Toronto’s current indie-pop darlings, Ohbijou, recently wrapped up their third studio album ahead of their latest tour schedule. Cadence Canada had a chance to sneak-preview the album [here], entitled Metal Meets, and although it was somewhat of a departure from their previous two efforts, it was undeniably a stellar output from a group currently being hailed as the most important indie band in the city.
When Cadence caught up with lead vocalist and founding member Casey Mecija, it was at the historic St Lawrence Market – an apt location given Ohbijou’s longstanding love affair with Toronto. But one of the things we talked about was the absence of Toronto as a geographical muse in the new album.
“What was different was that I think that with this album, as a lyricist and as a writer, I was kind of looking at the world with more depth and complexity, you know,” Mecija said, speaking over the bustling sounds of the stores on the lower level of the St Lawrence Market.
“Because we had been travelling all around the globe and experiencing different cultures – and before that we were very much centralized in, like, Queen West, that music scene – being able to step out of it sort of offered a new perspective on life and on writing music, so I think that that is what sort of inspired the new direction.”
Another source of inspiration, Mecija says, came from the classes she was taking at school and certain books she was reading, which she found encouraged her to look at familiar things differently.
“I think there was a lot of focus on trying to write about emotions in a new language,” she said. “I was exposed to a lot of different things that inspired sort of a re-imagining of romance and romantic conventions for this album.”
This deviation from established musical tropes is evident lyrically in songs like the album’s title track, where the theme of relationships and love is undercut by a darker, slightly sinister tone: True one, we’ve only begun/I’ve gone to my room to consider you/Red heat sealing me/Know that I bleed blood/ Metal meets. This particular song, she says, was inspired by a verse novel entitled Autobiography of Red by Ann Carson.
“I was doing a writing residency on Toronto Island and was reading that book, and I was up there with my partner and just sort of writing. And phrases from that book just really stuck; that’s where that song came from.”
She also says the novel Fugitive Pieces by Anne Michaels and All That We Long For by fellow Torontonian Dionne Brand influenced her lyrical approach to the songwriting on the new album. However, that is not the only thing different about Ohjibou’s third album: When we began talking about the track “Iron and Ore,” Mecija’s face lit up and she exclaimed, “Oh, that’s my sister’s song!” It turns out that after two hit albums, Ohbijou is now branching into the territory of shared songwriting.
“Yeah, that’s something that’s new about the album, too, that my little sister Jennifer wrote a song and we arranged it and played it on the album,” Mecija said. “And our keyboardist, Ryan, wrote a song for the album also, so there are different writers for two of the songs on the album. And my sister wrote that song.”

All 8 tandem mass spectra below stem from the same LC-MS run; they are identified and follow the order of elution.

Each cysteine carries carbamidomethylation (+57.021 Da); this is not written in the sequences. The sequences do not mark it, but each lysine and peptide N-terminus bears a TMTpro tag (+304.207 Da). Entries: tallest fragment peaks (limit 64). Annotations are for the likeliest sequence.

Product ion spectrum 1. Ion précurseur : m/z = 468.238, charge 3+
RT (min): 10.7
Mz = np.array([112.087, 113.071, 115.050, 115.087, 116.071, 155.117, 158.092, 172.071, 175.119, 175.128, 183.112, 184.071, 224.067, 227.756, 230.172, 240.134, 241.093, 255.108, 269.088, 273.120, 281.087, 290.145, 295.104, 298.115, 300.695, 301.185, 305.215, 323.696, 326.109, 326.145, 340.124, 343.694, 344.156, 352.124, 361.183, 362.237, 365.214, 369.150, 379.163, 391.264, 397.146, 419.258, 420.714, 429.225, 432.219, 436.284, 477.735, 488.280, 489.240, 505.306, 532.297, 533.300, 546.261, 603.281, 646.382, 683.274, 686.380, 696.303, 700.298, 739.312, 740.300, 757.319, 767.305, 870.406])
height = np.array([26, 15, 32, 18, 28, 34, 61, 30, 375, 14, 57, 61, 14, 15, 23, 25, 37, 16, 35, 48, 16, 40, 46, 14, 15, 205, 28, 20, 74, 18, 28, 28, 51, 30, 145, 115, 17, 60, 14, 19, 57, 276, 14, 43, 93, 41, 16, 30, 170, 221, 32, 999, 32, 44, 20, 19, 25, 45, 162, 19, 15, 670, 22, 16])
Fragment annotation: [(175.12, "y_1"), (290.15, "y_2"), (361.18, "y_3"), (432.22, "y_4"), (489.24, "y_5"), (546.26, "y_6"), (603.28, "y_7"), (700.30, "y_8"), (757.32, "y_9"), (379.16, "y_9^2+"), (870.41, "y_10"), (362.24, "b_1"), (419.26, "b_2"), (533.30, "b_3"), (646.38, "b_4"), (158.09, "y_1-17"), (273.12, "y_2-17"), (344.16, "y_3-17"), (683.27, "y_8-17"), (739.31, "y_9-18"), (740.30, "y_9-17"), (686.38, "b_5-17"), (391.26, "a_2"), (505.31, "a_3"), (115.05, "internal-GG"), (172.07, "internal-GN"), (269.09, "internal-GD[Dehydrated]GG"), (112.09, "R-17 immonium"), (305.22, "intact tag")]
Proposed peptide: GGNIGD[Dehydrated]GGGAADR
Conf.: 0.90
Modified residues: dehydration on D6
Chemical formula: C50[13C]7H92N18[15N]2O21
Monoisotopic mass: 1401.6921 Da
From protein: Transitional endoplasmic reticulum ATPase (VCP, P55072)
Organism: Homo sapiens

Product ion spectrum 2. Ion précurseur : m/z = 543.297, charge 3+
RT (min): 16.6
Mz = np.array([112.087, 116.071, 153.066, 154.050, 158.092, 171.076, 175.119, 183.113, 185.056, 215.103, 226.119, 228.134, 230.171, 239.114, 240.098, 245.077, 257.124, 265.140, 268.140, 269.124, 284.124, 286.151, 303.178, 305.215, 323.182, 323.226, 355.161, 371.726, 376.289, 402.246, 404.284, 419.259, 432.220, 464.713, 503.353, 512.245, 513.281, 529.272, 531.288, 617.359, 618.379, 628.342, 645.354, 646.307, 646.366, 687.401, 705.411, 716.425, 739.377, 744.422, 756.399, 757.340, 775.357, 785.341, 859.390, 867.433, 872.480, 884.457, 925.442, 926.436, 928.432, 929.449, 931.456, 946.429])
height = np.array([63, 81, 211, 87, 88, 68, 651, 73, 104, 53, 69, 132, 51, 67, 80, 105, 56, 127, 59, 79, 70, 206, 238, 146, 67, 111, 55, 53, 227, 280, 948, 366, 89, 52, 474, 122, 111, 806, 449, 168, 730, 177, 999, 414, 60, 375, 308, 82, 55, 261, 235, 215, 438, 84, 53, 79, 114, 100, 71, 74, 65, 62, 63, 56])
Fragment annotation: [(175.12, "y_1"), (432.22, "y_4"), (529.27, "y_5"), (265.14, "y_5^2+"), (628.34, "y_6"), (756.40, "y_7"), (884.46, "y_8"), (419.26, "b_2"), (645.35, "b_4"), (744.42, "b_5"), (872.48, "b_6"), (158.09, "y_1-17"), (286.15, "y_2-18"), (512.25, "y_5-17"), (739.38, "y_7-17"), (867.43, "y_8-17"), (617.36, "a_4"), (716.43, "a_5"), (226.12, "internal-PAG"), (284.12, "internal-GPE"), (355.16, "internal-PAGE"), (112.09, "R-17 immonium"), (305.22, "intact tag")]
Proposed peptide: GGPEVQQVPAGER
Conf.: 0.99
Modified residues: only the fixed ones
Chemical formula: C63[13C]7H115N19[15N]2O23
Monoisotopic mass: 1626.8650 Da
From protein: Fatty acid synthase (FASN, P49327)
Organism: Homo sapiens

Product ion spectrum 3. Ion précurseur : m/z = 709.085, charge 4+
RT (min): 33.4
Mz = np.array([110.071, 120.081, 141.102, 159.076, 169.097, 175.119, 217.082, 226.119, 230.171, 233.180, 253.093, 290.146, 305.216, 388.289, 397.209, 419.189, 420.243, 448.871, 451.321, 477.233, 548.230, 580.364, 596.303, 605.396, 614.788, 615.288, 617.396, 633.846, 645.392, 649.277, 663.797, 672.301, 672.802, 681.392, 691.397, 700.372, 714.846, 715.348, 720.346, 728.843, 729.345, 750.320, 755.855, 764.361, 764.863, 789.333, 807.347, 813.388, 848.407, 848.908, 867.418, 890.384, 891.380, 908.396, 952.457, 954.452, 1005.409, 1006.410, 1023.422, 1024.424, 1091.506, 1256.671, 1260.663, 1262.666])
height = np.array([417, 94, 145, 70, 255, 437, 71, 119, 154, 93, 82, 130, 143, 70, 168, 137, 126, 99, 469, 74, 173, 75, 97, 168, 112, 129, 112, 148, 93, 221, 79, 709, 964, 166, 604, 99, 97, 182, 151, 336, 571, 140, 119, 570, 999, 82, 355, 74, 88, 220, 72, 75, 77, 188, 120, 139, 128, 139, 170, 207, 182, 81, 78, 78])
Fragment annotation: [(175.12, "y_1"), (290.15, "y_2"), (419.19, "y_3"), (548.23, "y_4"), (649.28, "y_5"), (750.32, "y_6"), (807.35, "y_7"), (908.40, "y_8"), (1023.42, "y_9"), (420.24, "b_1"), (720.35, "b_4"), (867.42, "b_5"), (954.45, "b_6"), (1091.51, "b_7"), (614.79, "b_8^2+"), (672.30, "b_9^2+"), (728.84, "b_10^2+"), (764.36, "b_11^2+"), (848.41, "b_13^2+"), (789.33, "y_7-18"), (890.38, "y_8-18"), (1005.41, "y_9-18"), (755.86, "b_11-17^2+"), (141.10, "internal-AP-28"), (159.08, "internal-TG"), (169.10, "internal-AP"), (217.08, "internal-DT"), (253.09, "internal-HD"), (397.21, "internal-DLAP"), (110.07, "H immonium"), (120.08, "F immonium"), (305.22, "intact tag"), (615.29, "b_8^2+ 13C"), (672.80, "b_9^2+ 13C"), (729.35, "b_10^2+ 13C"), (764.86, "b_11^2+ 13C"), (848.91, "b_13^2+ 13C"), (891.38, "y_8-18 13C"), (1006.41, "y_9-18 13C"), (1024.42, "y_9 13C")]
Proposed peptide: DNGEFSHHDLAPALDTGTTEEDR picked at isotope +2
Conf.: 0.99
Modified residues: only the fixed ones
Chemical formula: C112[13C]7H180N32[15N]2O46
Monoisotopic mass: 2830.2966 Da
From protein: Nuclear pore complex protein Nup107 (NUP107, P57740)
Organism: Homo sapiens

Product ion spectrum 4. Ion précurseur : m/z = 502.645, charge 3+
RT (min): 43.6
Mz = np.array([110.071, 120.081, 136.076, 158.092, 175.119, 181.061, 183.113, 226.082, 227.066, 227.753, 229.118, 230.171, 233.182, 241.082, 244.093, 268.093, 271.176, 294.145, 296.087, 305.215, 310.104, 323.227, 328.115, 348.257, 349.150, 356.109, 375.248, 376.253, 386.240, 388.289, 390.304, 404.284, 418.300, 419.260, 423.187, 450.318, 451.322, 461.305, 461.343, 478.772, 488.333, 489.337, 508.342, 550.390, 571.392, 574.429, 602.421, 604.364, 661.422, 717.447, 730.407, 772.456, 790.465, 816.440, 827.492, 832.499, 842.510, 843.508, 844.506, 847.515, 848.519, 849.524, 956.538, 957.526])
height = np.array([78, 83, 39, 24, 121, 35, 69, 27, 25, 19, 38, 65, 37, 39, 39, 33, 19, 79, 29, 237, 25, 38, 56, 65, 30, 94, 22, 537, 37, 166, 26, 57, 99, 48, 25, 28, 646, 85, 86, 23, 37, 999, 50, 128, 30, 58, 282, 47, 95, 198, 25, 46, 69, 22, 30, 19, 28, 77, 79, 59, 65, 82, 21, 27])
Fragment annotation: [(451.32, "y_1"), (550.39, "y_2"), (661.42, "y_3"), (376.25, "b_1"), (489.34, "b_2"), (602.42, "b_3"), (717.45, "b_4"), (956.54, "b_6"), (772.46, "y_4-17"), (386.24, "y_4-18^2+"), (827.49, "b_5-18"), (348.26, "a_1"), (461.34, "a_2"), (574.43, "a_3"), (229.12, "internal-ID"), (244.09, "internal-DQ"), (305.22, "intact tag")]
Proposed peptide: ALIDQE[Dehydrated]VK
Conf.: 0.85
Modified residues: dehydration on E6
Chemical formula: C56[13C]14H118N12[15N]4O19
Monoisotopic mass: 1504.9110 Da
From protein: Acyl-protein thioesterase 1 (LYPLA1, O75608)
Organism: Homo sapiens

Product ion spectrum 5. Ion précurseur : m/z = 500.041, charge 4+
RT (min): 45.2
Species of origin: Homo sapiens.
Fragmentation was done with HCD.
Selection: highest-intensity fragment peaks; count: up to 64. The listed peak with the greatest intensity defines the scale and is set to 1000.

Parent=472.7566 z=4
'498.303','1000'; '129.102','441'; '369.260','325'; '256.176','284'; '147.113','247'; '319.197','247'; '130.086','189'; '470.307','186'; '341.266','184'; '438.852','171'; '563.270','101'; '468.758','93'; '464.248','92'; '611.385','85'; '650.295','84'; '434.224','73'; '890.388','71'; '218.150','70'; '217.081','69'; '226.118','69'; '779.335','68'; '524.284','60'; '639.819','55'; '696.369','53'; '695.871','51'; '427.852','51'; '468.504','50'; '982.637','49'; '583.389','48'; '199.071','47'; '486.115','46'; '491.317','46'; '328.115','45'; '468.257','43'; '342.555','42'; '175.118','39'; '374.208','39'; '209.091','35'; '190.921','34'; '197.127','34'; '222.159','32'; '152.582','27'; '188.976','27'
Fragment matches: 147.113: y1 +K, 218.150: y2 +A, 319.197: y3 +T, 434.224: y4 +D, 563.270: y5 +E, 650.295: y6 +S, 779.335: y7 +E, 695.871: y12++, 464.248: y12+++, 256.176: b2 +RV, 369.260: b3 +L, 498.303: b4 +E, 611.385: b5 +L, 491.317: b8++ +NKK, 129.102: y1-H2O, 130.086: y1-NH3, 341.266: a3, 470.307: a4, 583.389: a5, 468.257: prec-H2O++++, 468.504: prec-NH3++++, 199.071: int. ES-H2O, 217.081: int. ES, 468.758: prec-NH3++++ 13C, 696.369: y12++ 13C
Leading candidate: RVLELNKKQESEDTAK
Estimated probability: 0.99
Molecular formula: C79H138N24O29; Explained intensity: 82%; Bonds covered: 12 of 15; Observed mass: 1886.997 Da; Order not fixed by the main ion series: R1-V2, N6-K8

At the moment things are incredibly busy for Ohbijou as they prepare for their September 30 album release. On the day of the Cadence interview, the band had already spent hours the night before in Millbrook shooting the video for “Niagara,” the starting track off the new album.
“It was a really creative shoot so we’re excited about it,” Mecija said.
However, this was after having been up since 3:00 a.m. the day before, performing at CBC Metro Morning, and then dealing with a minor accident while driving out to shoot their first music video for the album.
“Today was a really long day. The hood of our van smashed into the windshield while we were driving,” Mecija explained. “We were like, we did this thing in the morning for the radio, and then we were driving to our video shoot, but then this thing happened to our van. So it’s been a long day, but full of all these different experiences! It just reminds me that life is so unusual, but exciting.”
The band can expect a lot more interesting experiences (hopefully none accident-related!) as their upcoming tour takes them from coast to coast across Canada, but the place Mecija is looking forward to the most is their Calgary stopover.
“Calgary is a really exciting spot for us because that’s where our cellist is from, so her mom always makes us delicious yoghurt chicken whenever we come! Seeing a mom, we kind of attach ourselves to her like she’s our mom, because, being separated from home and from family so long, it’s nice to see one mom, you know?”
Before that, however, the band will be kicking off their album launch at Trinity-St Paul’s Church at Bloor St. and Spadina Ave. in Toronto on September 30, where Ohbijou fans can get their hands on the new album – quite literally – as it is also available as a record printed on red vinyl. Fans might want to book early, since, as Ohbijou notes on their Twitter account, tickets are $10 more at the door, and based on the band’s renown, it wouldn’t be amiss to expect a large turnout at the event.
For Ohbijou though, their status in the indie scene and the critical praise they have received so far only spur them on to make better music.
“It feels like a really big honour to be looked [on] as a band that plays music that leaves an impact in some way,” Mecija said. “And I think, also, it’s like a motivation to always work hard, knowing that that’s being said about us.”
For more information on where the band will be playing next, check out their tour schedule here, and if you’re in the city, be sure to come by the launch party for Metal Meets on September 30 at Trinity-St Paul’s Church.